Deputy Attorney General Rod Rosenstein of the United States Department of Justice was in town last night to receive an award from the Greater Baltimore Committee for courage in public service. Maybe they voted on the award before Rosenstein’s courage in facing up to President Donald Trump was called into question.
Personally, I am a little tired of the excuses being made around the city for Mr. Rosenstein, popular here because he did a good job as the United States Attorney for the District of Maryland. Rosenstein tried to play it cute when placed in a difficult ethical position by President Trump and Attorney General Sessions and he got burned.
Rosenstein heretofore had an impeccable reputation for integrity and it certainly is possible for him to repair the damage done to his reputation by the ill-advised role that he played in the firing of former FBI Director James Comey. To rehabilitate his reputation, however, he is going to have to go before the Senate on Thursday to set the record straight and to apologize for his mistake.
Even an admirer of Rosenstein, Preet Bharara, the former United States Attorney for the Southern District of New York, wrote an opinion piece captioned “Are there still public servants who will say no to the president?” in which he described the memorandum that Rosenstein wrote critiquing Comey’s performance as a “peculiar press-release-style memo.” It is obvious on first reading of the memo that Rosenstein had undertaken to make the case against Comey as persuasive as possible.
Rather than reciting the facts and offering his own assessment as a professional would do in any objective performance evaluation Rosenstein embellished his memorandum by quoting public comments made by former Justice Department officials that were not necessarily free from political motivations. Presumably the memorandum was intended to represent his opinion and not the opinions of other folks that the Attorney General and President could read in the newspaper.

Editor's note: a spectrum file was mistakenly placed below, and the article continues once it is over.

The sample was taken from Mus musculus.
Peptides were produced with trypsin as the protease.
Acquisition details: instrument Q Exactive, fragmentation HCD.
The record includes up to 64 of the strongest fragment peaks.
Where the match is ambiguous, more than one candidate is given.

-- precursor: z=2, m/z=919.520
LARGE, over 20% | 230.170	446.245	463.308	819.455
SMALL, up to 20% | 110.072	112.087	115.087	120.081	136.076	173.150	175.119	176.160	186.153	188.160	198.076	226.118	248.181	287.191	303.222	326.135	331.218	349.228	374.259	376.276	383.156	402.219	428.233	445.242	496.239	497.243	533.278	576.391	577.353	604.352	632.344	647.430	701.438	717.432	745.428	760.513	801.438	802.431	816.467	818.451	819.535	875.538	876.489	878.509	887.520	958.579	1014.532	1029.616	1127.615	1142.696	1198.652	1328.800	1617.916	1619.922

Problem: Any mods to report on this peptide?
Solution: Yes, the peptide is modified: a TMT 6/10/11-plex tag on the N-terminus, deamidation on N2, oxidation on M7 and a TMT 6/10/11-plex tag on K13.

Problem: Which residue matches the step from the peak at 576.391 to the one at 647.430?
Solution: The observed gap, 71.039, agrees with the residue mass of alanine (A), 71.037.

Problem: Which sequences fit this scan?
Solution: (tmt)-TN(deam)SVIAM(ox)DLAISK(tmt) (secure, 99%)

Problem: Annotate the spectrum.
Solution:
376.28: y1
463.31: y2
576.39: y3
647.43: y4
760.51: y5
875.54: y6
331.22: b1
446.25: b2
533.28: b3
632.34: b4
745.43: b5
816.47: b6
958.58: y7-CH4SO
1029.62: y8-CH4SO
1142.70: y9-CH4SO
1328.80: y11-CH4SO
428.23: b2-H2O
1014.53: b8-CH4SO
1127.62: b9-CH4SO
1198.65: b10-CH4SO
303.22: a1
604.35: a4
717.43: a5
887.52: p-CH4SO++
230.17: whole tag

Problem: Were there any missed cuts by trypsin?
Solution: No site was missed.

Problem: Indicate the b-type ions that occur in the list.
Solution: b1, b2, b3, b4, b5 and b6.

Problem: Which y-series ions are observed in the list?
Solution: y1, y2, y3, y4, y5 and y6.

Even Rosenstein’s later efforts to make sure that the public knew that his memorandum did not contain an explicit recommendation that Comey be fired ring hollow. Judge for yourself from the concluding paragraph of his memo:
“Although the President has the power to remove an FBI director, the decision should not be taken lightly. I agree with the nearly unanimous opinions of former Department officials. The way the Director handled the conclusion of the email investigation was wrong. As a result, the FBI is unlikely to regain public and congressional trust until it has a Director who understands the gravity of the mistakes and pledges never to repeat them. Having refused to admit his errors, the Director cannot be expected to implement the necessary corrective actions.” [Emphasis added.]
I’m sorry, I agree with President Trump on this one: Rosenstein recommended that Comey be fired without saying it in so many words. Again, Rosenstein was trying to be clever but ended up being clever by half; we may not be as bright as you, Mr. Rosenstein, but we’re not stupid, either. You write a memo telling the President that the FBI director has irretrievably lost the trust of Congress and the public but claim that the memo did not constitute a recommendation that Comey be fired? Technically true but far, far too cute for public consumption.
The Rosenstein memo also is noteworthy for what it did not include in the course of addressing the issue of whether Comey should be fired. Particularly telling is the omission of any discussion of the impact of firing Comey on the FBI’s investigation into possible collusion between the Russians and Trump campaign officials. Being apolitical does not mean being unaware of political context, particularly when that context includes a legal issue.
Rosenstein had to know that firing Comey at this point in time would result in the perception that the firing was intended to derail or at least discourage the FBI investigation, action that credible experts now are describing as an effort by Mr. Trump to obstruct justice. This situation is chock full of ironies and one is that Rosenstein’s memo could cause for him that which, according to Rosenstein, doomed Comey: An irretrievable loss of public and congressional trust.